Jump to content

1st King George's Own Sappers and Miners

Recommended Posts

This regiment became the 'KGO Sappers and Miners' in 1910, formerly the 'Prince of Wales S&M'.  Their shoulder title was a curved brass one, with a large '61' - their precedence number in the line - over 'K.G.O. PIONEERS'.  [Ashok Nath, Sowars and Sepoys in the Great War, p213, no. 674]. 


KGO 2.jpg

KGO 1.jpg

Link to comment
Share on other sites

The badges I've posted would have been worn from the 1910 re-naming until replaced by cloth titles sometime in the early '30s.  Or until their disbandment?  

Michael, Gunner asked specifically about the 'KGO'  S & M, and the illustrations seem clear - '61' = KGO.  Or am I misunderstanding you?

I can't explain the '61' but do believe that Ashok has it right.  Here is the information from Wiki, sourced from the Corps of Engineers Museum.  Gunner, I hope this helps.

·         1803 1st company raised by Capt T Wood as Bengal Pioneers

·         1851 became Corps of Bengal Sappers and Pioneers

·         1903 became 1st Sappers and Miners

·         1906 became 1st Prince of Wales's Own Sappers and Miners

·         1910 became 1st King George V's Own Bengal Sappers and Miners

·         1923 became King George V's Own Bengal Sappers and Miners

·         1937 became King George V's Bengal Sappers and Miners

·         1941 became King George V's Bengal Sappers and Miners Group of the Indian Engineers

·         1946 became King George V's Group of the Royal Indian Engineers

·         1947 half allocated to India on Partition and half to Pakistan

Lord Kitchener's Reforms in 1903 saw it redesignated as the '1st Sappers and Miners' which was, again, altered in 1906 to '1st Prince of Wales's Own Sappers and Miners'. On the accession of George V to the throne in 1910 it was renamed '1st King George's Own Sappers and Miners' with the numerical nomination being dropped in 1923. In 1937 it was re-titled 'King George V's Bengal Sappers and Miners'. In 1941 they became the 'King George V's Bengal Sappers and Miners Group' of the Indian Engineers in 1946 the 'King George V's Group' of the Royal Indian Engineers.  [The Royal Engineers Museum and Library “Corps History Part 10 - Indian Engineering Soldiers 1777-1947”;]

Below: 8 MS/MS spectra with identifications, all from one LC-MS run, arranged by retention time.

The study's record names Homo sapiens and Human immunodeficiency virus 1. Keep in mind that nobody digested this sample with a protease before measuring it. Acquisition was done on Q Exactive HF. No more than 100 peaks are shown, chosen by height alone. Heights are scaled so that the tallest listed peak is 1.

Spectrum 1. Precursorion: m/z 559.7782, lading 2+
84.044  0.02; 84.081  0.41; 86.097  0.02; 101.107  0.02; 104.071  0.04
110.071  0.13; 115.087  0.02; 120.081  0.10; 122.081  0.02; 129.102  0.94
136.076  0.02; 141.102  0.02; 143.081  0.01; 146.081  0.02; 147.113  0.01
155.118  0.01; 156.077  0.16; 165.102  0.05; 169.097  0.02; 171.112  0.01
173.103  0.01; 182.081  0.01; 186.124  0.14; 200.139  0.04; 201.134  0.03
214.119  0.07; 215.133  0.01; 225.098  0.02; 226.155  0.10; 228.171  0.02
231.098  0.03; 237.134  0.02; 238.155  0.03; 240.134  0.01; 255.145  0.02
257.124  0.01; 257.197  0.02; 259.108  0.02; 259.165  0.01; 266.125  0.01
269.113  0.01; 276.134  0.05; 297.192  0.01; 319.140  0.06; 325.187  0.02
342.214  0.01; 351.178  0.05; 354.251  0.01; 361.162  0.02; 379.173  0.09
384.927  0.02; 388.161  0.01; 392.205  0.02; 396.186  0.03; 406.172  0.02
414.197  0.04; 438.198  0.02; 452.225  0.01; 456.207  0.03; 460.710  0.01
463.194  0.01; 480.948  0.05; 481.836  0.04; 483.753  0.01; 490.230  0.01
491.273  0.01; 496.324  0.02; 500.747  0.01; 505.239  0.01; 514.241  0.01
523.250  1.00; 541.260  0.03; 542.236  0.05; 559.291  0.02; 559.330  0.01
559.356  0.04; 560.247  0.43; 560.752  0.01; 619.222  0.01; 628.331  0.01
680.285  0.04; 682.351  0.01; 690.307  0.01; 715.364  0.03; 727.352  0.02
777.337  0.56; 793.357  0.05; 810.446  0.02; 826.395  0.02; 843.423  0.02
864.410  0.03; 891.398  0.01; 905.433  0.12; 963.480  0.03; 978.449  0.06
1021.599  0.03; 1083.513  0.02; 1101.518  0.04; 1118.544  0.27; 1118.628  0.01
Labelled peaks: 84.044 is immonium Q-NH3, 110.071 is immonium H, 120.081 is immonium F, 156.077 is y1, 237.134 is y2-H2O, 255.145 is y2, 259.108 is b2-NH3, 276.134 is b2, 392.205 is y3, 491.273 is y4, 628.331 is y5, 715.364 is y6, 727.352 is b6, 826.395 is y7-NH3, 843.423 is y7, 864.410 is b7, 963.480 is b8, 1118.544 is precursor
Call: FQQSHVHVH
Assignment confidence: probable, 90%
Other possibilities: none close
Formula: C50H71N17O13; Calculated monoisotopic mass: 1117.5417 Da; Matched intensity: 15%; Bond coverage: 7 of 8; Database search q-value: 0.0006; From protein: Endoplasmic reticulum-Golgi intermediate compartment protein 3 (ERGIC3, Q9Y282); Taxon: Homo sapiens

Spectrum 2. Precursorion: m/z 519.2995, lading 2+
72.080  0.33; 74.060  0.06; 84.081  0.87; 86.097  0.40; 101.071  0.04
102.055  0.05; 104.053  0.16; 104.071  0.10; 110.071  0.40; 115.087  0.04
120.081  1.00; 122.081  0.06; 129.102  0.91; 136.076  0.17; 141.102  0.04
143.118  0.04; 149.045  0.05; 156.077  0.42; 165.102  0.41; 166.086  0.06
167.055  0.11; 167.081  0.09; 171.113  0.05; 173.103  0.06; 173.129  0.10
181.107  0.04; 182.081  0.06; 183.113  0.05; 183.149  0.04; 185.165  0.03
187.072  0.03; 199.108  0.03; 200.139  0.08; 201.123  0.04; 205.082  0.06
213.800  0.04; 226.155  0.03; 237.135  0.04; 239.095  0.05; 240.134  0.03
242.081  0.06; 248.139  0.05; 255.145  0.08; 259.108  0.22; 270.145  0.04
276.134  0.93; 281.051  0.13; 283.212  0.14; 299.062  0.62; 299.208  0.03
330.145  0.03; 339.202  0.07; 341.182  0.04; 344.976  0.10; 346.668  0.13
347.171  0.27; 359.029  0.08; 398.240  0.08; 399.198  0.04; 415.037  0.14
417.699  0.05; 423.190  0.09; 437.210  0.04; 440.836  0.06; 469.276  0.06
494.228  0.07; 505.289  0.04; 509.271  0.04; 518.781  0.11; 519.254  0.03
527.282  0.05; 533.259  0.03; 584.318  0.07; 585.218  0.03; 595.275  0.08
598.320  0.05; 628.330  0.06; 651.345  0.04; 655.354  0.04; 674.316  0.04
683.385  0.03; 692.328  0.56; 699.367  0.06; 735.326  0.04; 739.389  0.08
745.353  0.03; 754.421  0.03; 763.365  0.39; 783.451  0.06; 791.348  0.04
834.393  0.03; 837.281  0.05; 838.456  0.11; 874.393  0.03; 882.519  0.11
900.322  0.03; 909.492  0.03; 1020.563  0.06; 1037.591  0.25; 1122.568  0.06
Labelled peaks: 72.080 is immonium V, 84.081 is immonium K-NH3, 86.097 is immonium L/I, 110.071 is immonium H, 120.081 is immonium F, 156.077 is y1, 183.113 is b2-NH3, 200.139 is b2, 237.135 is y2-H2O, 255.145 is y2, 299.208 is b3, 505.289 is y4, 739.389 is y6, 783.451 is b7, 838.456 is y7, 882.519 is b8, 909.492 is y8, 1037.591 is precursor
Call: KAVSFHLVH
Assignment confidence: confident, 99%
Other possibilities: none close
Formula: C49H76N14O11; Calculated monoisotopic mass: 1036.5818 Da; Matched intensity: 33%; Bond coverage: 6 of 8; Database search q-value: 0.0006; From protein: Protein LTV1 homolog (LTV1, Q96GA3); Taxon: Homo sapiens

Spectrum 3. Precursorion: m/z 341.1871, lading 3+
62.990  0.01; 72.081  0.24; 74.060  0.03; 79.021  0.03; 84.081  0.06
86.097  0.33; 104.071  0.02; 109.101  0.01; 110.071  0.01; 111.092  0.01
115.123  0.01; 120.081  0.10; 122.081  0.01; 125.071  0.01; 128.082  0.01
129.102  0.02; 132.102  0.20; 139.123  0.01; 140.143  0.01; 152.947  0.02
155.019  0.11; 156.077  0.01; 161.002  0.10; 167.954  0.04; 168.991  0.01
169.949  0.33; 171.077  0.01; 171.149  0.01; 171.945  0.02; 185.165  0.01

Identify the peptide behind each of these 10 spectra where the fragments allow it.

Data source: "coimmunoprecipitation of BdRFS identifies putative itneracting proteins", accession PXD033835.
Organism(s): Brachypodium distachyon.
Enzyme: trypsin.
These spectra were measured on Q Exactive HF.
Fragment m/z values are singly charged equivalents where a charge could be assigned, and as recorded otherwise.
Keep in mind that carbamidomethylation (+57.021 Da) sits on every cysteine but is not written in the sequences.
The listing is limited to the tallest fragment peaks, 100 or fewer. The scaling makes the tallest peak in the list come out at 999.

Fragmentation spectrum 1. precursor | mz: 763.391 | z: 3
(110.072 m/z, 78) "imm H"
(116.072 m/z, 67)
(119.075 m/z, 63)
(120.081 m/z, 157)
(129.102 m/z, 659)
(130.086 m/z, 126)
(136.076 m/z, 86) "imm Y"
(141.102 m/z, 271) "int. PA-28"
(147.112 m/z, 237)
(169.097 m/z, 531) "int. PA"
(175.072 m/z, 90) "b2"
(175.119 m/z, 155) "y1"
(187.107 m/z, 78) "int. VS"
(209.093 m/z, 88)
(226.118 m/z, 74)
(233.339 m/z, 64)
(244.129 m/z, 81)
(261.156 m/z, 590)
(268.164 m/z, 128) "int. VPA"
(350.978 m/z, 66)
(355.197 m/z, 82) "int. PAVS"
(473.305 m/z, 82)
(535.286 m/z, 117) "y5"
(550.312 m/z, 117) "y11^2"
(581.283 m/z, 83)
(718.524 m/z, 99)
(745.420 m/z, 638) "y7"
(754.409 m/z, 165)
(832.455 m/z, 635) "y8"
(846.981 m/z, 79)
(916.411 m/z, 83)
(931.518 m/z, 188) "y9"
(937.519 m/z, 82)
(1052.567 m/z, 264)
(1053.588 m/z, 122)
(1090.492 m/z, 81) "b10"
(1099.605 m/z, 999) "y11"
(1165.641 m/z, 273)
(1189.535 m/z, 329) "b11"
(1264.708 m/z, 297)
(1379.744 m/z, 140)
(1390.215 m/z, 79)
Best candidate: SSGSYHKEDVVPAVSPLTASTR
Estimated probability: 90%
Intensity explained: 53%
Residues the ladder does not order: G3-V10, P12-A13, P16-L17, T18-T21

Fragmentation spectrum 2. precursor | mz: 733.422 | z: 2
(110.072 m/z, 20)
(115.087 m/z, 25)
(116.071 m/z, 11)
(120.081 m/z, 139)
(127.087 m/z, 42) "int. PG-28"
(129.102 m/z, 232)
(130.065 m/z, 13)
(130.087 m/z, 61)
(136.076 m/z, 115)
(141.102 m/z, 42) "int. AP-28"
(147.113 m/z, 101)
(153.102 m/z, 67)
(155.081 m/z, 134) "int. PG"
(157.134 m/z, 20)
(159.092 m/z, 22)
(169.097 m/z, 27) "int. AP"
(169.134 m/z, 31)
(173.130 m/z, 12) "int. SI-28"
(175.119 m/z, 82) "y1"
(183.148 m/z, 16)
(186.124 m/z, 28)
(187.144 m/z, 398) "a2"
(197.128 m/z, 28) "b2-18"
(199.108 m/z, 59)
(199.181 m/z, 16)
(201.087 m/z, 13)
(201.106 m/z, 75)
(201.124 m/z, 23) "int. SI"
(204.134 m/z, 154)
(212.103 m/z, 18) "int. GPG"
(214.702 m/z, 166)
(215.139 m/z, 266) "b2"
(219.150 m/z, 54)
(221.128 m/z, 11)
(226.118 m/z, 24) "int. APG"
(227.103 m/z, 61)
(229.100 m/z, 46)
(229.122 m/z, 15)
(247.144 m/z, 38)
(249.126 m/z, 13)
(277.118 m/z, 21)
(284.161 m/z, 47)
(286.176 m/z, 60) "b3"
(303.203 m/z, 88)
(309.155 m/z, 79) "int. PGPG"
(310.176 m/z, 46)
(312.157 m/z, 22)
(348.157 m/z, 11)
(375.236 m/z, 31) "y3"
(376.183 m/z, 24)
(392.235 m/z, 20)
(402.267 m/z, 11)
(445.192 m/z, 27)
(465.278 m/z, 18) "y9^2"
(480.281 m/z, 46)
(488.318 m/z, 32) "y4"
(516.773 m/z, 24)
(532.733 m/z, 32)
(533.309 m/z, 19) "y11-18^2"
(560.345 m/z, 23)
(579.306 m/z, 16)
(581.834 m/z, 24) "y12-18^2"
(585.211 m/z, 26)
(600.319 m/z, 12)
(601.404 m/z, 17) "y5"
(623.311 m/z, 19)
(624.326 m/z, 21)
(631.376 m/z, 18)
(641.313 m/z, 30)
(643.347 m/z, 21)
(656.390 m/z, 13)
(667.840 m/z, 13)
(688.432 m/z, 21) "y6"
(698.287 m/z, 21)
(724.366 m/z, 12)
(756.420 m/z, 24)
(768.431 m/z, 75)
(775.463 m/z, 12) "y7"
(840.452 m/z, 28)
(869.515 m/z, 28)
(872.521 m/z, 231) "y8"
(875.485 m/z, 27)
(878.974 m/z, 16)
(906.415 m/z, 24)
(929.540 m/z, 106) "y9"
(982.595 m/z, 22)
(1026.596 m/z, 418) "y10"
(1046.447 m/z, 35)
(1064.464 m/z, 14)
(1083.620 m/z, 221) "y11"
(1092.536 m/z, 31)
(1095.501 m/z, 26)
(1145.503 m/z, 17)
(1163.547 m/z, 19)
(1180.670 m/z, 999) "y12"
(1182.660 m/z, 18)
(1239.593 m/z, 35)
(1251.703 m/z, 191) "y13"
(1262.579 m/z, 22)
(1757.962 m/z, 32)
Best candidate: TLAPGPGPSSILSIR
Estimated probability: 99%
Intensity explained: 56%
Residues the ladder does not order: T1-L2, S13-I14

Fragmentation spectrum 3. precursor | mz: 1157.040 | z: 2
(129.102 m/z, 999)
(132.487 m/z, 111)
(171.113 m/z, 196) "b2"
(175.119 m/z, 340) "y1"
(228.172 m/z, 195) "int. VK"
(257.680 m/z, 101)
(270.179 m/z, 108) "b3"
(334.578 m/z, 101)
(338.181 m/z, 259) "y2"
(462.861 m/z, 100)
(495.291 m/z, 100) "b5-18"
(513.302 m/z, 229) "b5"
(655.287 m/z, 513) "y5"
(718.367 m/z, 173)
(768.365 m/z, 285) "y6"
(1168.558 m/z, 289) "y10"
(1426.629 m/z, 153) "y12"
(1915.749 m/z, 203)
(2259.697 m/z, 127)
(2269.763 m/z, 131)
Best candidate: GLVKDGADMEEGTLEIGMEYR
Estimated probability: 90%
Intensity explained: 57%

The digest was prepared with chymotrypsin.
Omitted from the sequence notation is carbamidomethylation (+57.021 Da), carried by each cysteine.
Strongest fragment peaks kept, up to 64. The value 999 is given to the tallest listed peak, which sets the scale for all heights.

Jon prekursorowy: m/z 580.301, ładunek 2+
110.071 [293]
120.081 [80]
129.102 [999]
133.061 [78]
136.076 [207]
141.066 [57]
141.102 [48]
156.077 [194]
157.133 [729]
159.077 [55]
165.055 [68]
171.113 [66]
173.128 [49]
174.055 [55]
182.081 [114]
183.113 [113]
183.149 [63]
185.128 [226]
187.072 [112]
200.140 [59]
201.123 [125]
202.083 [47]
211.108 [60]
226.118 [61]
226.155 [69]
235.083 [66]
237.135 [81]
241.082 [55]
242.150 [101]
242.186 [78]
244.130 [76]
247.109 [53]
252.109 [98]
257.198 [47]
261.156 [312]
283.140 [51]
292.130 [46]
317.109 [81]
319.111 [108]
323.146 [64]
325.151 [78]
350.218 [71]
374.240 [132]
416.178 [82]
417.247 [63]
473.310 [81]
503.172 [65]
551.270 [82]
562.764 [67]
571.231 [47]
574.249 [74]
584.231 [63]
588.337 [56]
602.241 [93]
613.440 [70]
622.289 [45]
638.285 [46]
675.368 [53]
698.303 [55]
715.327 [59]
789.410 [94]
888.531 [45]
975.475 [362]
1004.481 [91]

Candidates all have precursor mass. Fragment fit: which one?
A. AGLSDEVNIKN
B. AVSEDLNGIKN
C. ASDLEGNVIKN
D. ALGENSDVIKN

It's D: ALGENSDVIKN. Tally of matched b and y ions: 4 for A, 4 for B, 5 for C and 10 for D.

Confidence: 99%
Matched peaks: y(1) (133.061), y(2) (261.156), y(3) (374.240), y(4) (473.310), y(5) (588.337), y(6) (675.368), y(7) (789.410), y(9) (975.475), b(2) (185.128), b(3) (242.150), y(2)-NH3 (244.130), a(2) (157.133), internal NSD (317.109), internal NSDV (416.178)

Link to comment
Share on other sites

Join the conversation

You can post now and register later. If you have an account, sign in now to post with your account.

Reply to this topic...

×   Pasted as rich text.   Paste as plain text instead

  Only 75 emoji are allowed.

×   Your link has been automatically embedded.   Display as a link instead

×   Your previous content has been restored.   Clear editor

×   You cannot paste images directly. Upload or insert images from URL.


  • Blog Comments

    • As a theology student my professor, a much published former Naval chaplain, set us an essay, saying that if we could answer that successfully we would be guaranteed  a good degree "Which of the gospel writers was the biggest liar, discuss."   I got a good mark, but  don't want to be burned for heresy.   P
    • As my father used to say: "Tain't so much Pappy's a liar - he just remembers big."  
    • Brian: First, let me say that I always enjoy reading your blog and your "spot on" comments.  Another fine topic with such a broad expansion into so many different facets.  I had watched this a week or two ago and when reading your blog, it reminded me of this great quote.   There is a great video on the origins of "Who was Murphy in Murphy's Law"   Anyway, about mid way through this video, there is this great quote and I think it sums it up quite well to your statem
    • I've received word from the Curator that she has permission to re-open this summer.   We're already making plans for a November event at the Museum.   Michael
    • I recall I did the same on hot days at Old Fort York back in 1973-74 - wool uniforms, and at 90F they would let you take your backpack off.   Michael
  • Create New...